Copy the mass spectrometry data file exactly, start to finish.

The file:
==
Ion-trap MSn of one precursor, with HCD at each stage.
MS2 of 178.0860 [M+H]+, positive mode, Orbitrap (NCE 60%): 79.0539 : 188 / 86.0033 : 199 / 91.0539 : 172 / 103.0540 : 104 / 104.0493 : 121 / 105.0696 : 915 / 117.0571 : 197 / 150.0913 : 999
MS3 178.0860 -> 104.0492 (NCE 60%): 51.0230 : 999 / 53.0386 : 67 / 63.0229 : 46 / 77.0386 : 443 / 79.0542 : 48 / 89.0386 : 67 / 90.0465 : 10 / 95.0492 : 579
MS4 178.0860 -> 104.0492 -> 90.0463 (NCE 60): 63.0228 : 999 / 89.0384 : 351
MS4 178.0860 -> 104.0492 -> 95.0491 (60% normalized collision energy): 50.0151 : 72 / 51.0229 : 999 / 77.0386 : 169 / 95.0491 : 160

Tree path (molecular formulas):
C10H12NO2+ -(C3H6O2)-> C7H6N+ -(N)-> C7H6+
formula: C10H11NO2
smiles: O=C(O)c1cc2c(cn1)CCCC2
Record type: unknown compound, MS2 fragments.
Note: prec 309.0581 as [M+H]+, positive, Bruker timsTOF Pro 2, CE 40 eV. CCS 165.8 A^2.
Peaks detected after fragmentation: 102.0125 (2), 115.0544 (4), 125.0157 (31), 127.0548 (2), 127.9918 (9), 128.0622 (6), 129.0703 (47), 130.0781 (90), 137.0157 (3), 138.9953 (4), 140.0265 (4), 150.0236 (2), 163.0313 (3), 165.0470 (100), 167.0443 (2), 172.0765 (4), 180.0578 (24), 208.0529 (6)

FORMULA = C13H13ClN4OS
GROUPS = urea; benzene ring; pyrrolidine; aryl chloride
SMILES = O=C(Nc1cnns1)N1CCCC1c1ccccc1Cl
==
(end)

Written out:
Ion-trap MSn of one precursor, with HCD at each stage.
MS2 of 178.0860 [M+H]+, positive mode, Orbitrap (NCE 60%): 79.0539 : 188 / 86.0033 : 199 / 91.0539 : 172 / 103.0540 : 104 / 104.0493 : 121 / 105.0696 : 915 / 117.0571 : 197 / 150.0913 : 999
MS3 178.0860 -> 104.0492 (NCE 60%): 51.0230 : 999 / 53.0386 : 67 / 63.0229 : 46 / 77.0386 : 443 / 79.0542 : 48 / 89.0386 : 67 / 90.0465 : 10 / 95.0492 : 579
MS4 178.0860 -> 104.0492 -> 90.0463 (NCE 60): 63.0228 : 999 / 89.0384 : 351
MS4 178.0860 -> 104.0492 -> 95.0491 (60% normalized collision energy): 50.0151 : 72 / 51.0229 : 999 / 77.0386 : 169 / 95.0491 : 160

Tree path (molecular formulas):
C10H12NO2+ -(C3H6O2)-> C7H6N+ -(N)-> C7H6+
formula: C10H11NO2
smiles: O=C(O)c1cc2c(cn1)CCCC2
Record type: unknown compound, MS2 fragments.
Note: prec 309.0581 as [M+H]+, positive, Bruker timsTOF Pro 2, CE 40 eV. CCS 165.8 A^2.
Peaks detected after fragmentation: 102.0125 (2), 115.0544 (4), 125.0157 (31), 127.0548 (2), 127.9918 (9), 128.0622 (6), 129.0703 (47), 130.0781 (90), 137.0157 (3), 138.9953 (4), 140.0265 (4), 150.0236 (2), 163.0313 (3), 165.0470 (100), 167.0443 (2), 172.0765 (4), 180.0578 (24), 208.0529 (6)

FORMULA = C13H13ClN4OS
GROUPS = urea; benzene ring; pyrrolidine; aryl chloride
SMILES = O=C(Nc1cnns1)N1CCCC1c1ccccc1Cl